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Saving the DammedWhy We Need Beaver-Modified Ecosystems$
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Ellen Wohl

Print publication date: 2019

Print ISBN-13: 9780190943523

Published to Oxford Scholarship Online: November 2020

DOI: 10.1093/oso/9780190943523.001.0001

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PRINTED FROM OXFORD SCHOLARSHIP ONLINE (oxford.universitypressscholarship.com). (c) Copyright Oxford University Press, 2021. All Rights Reserved. An individual user may print out a PDF of a single chapter of a monograph in OSO for personal use. date: 14 May 2021

April: Six Degrees of Connectivity

April: Six Degrees of Connectivity

Chapter:
April: Six Degrees of Connectivity
Source:
Saving the Dammed
Author(s):

Ellen Wohl

Publisher:
Oxford University Press
DOI:10.1093/oso/9780190943523.003.0007

By late April, the snow is gone from the beaver meadow. The promises of March are starting to be fulfilled: insects are on the wing, some of the willows have furry catkins along their branches, and fish jump from the quiet waters of the beaver ponds. I can no longer easily get around the beaver meadows on foot unless I wear chest waders. The sound of the beaver meadow in March was primarily wind. By April, the sound is primarily moving water. The water gurgles, shushes, and whispers. In another month it will roar with the melting snows. Another three miles up the creek valley and 1,500 feet higher, one of my long-term study sites still lies under 6 feet of snow, but in the meadow I see only one patch of tenacious snow-ice in the deep shade beneath a spruce along the northern edge of the meadow. I know that snow will still fall here during late spring storms, but it will melt quickly. March felt on the cusp, as if it could as easily tip toward winter or spring. Late April is definitely spring headed toward summer. The beaver meadow remains a riverscape more brown and tan than green. The willows are still leafless, although some of the branch tips are turning pale yellow-green and others seem to be taking on a more vivid orange hue. I can see the leaf buds starting to swell. The grass has just begun to grow in dark green tips steadily forcing their way through the thick mat of last year’s dead stems. Clusters of new leaves on low-growing wintergreen are the only other sign of green outside of the channels. Some of the smaller side channels are thick with emerald green algae undulating slowly in the current. A stonefly lands on my hand. Its slender, dark gray body seems surprisingly delicate for a creature that has hatched into the vagaries of April air, with its potential for blasting winds and sudden snow squalls.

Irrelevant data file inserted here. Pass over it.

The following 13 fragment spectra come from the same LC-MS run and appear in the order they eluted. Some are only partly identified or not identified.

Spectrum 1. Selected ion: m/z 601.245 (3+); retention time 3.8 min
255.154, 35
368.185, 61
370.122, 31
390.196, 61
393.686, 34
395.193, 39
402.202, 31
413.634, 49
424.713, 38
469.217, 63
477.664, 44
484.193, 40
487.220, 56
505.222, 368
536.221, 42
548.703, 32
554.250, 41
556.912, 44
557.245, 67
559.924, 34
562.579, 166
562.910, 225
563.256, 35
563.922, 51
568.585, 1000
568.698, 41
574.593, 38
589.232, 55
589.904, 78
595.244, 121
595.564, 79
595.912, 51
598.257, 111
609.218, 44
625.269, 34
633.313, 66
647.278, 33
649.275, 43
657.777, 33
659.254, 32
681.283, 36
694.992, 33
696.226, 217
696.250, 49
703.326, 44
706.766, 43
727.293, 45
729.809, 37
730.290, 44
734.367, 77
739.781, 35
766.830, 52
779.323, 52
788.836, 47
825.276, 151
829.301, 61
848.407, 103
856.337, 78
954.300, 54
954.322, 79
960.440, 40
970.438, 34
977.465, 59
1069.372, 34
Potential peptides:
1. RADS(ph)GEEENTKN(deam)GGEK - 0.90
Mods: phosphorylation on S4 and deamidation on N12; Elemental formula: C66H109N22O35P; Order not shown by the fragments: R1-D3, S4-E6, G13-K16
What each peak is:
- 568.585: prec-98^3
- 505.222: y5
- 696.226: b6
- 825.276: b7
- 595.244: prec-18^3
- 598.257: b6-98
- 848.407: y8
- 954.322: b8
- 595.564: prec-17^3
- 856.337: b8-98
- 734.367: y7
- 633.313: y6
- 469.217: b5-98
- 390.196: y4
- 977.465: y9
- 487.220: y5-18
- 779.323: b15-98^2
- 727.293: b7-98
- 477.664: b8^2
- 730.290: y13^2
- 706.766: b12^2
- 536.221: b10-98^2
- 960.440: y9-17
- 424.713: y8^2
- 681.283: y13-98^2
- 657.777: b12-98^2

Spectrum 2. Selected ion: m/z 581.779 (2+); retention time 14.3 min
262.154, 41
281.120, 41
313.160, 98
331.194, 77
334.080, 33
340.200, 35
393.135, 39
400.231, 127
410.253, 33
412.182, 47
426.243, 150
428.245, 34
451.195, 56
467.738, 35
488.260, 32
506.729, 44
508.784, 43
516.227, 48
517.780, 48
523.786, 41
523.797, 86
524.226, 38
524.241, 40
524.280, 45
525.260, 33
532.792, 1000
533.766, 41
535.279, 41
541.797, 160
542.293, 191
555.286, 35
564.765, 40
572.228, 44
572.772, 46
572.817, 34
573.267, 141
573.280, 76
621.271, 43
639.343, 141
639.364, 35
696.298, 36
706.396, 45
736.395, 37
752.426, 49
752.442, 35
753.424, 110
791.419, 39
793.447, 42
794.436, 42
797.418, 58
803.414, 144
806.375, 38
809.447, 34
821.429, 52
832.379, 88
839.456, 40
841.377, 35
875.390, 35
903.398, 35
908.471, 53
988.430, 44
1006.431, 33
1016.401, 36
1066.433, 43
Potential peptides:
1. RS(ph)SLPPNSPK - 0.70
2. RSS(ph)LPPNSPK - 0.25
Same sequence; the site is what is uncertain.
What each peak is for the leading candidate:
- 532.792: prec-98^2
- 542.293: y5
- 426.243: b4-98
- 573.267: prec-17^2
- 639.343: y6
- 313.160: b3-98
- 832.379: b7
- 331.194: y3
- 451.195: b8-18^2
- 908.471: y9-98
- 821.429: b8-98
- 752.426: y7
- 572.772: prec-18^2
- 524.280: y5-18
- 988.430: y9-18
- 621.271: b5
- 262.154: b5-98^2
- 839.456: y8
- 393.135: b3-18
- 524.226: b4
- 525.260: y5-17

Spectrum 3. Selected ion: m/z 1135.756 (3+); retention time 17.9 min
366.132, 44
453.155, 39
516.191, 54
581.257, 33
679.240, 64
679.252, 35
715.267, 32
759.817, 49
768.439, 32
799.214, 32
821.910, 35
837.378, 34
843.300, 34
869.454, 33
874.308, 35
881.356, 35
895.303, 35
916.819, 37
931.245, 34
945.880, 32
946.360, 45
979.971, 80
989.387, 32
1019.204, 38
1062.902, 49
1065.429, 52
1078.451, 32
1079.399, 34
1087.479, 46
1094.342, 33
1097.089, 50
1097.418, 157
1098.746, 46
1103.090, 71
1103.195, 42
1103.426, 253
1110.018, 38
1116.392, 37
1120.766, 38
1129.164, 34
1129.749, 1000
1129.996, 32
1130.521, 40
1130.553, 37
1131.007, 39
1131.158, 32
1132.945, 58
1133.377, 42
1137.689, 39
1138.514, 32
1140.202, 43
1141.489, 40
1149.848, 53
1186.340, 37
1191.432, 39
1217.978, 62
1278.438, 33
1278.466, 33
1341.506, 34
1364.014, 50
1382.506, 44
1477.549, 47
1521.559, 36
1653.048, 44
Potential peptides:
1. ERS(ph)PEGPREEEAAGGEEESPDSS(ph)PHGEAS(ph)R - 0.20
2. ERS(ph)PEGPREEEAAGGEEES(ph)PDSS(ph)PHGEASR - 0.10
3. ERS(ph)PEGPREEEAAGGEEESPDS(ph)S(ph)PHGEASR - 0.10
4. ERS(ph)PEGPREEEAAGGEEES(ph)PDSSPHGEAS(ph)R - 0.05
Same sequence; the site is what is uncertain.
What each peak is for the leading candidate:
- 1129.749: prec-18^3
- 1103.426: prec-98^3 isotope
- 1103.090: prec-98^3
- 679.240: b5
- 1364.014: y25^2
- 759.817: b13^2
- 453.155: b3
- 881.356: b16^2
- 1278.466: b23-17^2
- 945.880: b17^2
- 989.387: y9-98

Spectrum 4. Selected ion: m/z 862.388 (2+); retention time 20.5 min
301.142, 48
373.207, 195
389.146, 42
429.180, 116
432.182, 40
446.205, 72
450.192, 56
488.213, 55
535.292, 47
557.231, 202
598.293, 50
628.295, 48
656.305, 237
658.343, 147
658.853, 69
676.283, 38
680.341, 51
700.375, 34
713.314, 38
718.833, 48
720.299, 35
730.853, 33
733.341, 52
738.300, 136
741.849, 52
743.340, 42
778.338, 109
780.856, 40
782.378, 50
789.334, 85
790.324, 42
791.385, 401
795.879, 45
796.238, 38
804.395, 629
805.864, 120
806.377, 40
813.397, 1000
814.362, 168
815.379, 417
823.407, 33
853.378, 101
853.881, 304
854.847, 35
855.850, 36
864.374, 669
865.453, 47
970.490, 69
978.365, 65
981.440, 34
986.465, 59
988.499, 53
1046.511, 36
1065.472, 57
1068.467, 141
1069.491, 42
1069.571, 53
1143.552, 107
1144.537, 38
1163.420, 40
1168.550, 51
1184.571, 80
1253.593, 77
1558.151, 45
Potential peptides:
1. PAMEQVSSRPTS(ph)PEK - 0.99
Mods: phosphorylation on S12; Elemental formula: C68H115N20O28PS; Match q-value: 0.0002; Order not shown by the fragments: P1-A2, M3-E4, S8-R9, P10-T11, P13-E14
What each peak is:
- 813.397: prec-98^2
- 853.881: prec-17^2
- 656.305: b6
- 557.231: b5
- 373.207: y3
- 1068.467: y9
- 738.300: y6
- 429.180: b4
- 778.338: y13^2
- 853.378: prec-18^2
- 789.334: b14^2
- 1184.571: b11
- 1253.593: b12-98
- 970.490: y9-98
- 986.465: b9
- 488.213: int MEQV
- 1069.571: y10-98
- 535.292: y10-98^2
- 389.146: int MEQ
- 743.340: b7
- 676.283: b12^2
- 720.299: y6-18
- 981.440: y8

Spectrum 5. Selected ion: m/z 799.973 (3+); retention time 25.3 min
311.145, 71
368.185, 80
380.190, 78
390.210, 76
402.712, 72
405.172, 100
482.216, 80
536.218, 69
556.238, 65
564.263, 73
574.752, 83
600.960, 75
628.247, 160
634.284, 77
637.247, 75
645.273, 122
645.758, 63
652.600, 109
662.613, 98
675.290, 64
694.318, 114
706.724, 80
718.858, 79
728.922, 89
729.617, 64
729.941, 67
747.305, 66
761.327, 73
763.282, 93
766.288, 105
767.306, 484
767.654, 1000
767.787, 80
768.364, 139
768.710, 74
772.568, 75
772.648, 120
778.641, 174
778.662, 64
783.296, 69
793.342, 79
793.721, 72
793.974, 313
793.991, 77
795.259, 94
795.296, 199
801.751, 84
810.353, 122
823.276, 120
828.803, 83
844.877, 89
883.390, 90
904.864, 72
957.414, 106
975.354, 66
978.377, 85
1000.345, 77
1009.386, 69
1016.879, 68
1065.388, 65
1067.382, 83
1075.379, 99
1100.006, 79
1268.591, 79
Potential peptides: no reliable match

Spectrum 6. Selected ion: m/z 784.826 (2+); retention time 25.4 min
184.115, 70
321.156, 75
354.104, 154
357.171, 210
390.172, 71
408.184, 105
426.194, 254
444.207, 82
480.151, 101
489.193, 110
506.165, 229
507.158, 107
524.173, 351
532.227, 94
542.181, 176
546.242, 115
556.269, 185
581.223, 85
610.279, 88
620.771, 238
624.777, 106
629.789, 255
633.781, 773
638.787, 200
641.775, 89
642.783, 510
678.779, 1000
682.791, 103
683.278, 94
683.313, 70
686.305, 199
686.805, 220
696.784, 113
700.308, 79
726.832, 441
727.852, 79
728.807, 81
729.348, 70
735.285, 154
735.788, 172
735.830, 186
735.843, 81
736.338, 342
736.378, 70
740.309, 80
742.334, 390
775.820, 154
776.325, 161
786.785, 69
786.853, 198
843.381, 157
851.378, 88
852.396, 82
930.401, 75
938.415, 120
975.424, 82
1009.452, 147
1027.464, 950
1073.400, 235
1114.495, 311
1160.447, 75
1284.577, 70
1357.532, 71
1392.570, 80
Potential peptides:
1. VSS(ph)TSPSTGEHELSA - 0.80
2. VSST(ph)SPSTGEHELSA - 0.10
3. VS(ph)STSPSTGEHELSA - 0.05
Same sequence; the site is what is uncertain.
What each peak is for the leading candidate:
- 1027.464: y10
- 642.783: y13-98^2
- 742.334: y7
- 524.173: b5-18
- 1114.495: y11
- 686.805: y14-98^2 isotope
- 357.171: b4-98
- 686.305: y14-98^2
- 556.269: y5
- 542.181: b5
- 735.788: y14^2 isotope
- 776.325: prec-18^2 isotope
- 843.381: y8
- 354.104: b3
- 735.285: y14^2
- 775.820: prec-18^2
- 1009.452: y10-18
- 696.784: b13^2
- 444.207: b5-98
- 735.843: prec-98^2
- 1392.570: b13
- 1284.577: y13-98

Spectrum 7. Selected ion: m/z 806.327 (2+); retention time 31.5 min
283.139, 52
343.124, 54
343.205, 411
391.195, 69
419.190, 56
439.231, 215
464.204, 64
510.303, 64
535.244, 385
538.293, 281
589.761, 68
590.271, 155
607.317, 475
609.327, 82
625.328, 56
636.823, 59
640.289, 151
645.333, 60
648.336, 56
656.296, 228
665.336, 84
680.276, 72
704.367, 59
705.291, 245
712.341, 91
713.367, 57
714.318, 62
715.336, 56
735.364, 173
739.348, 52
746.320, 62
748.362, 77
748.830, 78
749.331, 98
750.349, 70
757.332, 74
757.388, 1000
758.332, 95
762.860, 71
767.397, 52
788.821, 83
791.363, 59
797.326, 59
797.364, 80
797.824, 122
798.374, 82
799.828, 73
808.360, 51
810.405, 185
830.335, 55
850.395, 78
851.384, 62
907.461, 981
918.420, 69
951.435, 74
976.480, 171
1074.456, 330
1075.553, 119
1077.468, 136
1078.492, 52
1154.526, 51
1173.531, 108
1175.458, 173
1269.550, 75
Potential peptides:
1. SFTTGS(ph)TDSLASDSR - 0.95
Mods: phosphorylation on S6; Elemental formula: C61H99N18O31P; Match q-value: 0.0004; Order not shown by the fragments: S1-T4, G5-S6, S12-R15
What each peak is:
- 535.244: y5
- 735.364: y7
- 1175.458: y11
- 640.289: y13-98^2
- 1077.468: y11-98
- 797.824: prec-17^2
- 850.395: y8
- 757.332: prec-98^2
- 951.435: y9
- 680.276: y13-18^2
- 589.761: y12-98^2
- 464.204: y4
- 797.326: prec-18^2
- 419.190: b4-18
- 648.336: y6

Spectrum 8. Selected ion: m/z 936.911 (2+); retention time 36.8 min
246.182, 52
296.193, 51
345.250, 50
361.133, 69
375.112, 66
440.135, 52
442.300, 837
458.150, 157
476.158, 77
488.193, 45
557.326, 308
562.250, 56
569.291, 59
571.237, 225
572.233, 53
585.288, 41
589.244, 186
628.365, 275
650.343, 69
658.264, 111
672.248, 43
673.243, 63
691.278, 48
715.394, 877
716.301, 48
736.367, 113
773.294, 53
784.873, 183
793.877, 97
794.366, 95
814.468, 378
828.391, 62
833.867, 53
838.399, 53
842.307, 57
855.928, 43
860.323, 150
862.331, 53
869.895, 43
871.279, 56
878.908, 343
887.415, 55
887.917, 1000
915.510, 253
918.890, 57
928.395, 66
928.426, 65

Keywords:   Dust Bowl, Estes Park, Glacier National Park, Lily Pond, beaver behavior, connectivity, elk (Cervus elaphus), ground-penetrating radar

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